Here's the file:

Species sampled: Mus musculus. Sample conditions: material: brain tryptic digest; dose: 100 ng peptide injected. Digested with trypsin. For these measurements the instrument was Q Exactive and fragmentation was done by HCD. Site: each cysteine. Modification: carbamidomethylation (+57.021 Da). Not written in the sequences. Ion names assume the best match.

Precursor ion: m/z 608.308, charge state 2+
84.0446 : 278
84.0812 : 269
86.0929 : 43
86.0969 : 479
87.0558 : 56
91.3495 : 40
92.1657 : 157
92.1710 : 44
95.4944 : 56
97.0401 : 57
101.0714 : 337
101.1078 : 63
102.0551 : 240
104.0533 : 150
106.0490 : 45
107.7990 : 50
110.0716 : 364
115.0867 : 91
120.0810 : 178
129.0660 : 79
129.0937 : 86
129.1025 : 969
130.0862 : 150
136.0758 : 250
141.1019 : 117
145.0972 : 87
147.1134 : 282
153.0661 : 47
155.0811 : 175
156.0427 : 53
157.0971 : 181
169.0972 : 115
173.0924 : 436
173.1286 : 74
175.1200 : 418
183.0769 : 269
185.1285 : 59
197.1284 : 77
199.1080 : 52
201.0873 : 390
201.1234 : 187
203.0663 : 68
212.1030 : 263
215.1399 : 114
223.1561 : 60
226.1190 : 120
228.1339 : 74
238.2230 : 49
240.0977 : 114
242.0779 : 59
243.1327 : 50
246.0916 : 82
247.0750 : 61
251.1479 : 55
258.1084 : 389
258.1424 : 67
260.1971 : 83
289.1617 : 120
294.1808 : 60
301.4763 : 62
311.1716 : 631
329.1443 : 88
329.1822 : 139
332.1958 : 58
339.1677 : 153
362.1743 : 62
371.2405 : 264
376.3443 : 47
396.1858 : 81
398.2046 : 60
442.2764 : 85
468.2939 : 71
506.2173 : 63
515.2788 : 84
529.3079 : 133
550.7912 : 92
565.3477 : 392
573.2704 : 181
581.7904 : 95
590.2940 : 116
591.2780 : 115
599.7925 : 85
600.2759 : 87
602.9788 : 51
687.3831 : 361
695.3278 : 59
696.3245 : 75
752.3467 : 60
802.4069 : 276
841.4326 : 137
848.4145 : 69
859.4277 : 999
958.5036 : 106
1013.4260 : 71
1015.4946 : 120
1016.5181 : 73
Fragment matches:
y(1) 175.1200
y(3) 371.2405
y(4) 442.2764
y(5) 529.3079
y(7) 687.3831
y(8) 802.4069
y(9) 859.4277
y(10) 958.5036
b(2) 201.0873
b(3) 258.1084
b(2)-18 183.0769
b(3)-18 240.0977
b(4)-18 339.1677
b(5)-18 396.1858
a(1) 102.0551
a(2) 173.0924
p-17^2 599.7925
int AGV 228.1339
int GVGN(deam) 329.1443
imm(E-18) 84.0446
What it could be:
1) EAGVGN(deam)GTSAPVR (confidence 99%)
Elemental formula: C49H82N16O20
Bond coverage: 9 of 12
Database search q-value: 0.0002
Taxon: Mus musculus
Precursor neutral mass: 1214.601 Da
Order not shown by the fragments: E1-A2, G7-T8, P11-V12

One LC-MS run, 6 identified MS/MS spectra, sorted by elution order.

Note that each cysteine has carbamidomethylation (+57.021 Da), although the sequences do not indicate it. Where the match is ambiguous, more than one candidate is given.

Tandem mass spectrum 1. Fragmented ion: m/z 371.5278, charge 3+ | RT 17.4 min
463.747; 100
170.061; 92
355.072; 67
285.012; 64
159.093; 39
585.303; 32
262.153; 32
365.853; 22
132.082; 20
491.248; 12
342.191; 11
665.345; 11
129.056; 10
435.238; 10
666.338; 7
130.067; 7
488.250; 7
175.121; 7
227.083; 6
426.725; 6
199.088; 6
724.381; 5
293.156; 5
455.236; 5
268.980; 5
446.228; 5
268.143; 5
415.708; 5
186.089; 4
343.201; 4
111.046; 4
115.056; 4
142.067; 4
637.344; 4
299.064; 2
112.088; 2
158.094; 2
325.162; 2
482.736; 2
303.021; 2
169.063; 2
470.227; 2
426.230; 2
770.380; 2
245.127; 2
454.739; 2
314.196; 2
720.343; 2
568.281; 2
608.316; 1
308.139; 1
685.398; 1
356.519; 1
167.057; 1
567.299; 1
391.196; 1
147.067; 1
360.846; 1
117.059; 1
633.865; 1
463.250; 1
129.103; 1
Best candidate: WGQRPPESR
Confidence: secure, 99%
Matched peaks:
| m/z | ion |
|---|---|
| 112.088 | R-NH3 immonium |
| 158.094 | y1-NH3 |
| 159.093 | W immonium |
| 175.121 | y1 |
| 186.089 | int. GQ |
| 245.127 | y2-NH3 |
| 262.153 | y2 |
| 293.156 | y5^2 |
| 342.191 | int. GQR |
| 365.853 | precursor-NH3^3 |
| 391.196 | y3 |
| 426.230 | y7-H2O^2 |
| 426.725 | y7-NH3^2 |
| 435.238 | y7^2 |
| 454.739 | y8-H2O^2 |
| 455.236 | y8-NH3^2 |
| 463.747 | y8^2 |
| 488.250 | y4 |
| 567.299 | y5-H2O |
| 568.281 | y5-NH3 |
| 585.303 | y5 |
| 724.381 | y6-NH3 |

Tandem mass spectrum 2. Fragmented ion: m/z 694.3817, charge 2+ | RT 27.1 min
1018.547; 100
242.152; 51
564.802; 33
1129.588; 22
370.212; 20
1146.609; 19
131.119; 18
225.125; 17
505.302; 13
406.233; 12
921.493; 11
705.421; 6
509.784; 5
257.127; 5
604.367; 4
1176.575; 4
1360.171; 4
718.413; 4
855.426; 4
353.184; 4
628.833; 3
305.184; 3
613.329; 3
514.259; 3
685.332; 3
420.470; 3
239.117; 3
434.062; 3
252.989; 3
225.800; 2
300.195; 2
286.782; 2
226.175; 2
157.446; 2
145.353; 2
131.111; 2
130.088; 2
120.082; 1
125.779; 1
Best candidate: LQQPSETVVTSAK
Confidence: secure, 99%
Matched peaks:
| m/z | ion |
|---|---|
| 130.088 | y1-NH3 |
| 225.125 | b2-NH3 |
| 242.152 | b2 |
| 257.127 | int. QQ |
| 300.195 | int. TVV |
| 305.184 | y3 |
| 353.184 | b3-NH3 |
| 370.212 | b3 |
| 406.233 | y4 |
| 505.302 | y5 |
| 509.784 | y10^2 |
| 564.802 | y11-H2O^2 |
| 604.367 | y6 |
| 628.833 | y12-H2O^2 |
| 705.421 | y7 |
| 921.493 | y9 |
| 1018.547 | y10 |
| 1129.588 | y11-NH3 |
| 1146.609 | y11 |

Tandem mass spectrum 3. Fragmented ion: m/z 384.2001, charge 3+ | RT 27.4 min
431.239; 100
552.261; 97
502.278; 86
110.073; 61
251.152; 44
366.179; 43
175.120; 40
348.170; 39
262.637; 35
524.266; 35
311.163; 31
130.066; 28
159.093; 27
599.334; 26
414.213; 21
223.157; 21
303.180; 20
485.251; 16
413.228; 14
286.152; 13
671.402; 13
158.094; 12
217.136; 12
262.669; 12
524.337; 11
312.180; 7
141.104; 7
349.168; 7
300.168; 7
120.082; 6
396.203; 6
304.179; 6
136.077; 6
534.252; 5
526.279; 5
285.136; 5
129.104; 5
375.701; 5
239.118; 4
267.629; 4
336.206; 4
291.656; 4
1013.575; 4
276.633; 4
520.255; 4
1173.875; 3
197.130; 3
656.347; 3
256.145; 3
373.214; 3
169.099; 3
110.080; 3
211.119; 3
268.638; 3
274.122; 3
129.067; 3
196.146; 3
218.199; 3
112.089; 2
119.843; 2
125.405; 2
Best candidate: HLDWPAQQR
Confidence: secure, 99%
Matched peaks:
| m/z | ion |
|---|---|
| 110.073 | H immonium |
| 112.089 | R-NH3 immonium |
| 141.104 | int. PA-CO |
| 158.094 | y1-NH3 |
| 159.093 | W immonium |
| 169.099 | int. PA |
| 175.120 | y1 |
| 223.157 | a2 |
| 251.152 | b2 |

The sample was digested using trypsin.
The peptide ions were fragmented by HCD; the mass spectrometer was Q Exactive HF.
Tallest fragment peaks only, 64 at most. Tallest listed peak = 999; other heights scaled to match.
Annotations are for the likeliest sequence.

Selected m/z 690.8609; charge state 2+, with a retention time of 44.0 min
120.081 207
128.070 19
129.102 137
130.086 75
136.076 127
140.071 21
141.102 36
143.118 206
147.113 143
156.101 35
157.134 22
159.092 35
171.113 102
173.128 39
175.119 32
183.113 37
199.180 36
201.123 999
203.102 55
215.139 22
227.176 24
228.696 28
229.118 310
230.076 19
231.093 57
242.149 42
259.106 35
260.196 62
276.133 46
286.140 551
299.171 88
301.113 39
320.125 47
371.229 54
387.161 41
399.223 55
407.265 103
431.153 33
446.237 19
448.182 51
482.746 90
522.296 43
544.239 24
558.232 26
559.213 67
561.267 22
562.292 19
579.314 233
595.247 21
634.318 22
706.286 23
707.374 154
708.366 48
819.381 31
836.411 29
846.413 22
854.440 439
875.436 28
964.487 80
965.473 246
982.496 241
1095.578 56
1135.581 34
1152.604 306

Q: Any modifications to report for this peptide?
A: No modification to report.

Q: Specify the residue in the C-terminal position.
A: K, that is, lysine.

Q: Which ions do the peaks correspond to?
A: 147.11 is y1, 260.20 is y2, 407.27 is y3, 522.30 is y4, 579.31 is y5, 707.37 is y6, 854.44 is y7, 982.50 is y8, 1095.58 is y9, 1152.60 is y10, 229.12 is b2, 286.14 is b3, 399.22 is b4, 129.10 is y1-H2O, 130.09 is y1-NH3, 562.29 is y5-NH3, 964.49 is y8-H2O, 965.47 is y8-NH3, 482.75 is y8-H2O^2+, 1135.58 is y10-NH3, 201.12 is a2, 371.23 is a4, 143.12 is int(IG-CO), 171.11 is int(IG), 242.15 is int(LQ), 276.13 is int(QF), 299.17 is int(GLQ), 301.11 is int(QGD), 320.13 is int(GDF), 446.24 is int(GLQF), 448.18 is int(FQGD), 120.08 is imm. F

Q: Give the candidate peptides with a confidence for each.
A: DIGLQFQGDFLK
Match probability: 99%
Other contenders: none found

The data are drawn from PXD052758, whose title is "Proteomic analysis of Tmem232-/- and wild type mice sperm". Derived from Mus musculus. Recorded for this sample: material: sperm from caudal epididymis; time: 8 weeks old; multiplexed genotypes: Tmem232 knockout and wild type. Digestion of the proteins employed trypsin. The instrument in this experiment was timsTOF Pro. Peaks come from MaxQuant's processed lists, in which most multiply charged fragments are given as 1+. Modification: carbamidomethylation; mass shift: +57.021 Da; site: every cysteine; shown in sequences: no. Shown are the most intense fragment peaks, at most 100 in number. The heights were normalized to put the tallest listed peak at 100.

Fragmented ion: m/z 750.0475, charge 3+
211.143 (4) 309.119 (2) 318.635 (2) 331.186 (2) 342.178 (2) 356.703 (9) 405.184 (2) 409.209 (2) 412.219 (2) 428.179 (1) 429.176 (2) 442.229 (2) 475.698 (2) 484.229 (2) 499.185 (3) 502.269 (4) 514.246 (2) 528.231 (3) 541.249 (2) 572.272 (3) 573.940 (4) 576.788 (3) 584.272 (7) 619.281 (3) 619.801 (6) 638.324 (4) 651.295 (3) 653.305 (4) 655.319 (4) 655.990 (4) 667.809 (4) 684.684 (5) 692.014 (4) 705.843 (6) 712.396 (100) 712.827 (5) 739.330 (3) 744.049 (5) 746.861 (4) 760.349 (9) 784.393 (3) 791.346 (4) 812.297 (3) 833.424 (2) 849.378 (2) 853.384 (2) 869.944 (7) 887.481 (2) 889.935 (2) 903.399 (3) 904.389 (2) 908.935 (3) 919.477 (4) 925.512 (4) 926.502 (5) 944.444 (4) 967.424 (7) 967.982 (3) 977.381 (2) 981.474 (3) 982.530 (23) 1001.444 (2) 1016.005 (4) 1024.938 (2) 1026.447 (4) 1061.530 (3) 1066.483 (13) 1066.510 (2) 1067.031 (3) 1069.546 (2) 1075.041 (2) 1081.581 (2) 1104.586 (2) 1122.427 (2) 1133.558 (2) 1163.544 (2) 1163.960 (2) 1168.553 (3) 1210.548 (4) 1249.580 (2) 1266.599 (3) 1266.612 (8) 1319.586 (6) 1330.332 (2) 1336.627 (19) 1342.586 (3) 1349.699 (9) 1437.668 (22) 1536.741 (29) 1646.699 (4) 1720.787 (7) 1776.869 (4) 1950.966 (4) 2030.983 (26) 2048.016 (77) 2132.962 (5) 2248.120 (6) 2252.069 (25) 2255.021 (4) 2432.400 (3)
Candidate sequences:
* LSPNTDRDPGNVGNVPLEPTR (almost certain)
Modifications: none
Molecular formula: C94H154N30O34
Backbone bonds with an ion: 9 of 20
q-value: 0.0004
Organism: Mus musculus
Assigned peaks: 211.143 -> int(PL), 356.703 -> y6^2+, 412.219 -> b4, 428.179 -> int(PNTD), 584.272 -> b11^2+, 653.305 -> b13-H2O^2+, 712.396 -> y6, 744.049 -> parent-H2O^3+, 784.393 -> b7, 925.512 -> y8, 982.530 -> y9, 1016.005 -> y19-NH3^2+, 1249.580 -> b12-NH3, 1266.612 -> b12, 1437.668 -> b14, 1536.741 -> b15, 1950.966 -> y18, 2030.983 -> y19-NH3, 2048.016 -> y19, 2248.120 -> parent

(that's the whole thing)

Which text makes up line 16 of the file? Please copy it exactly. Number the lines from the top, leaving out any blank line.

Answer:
104.0533 : 150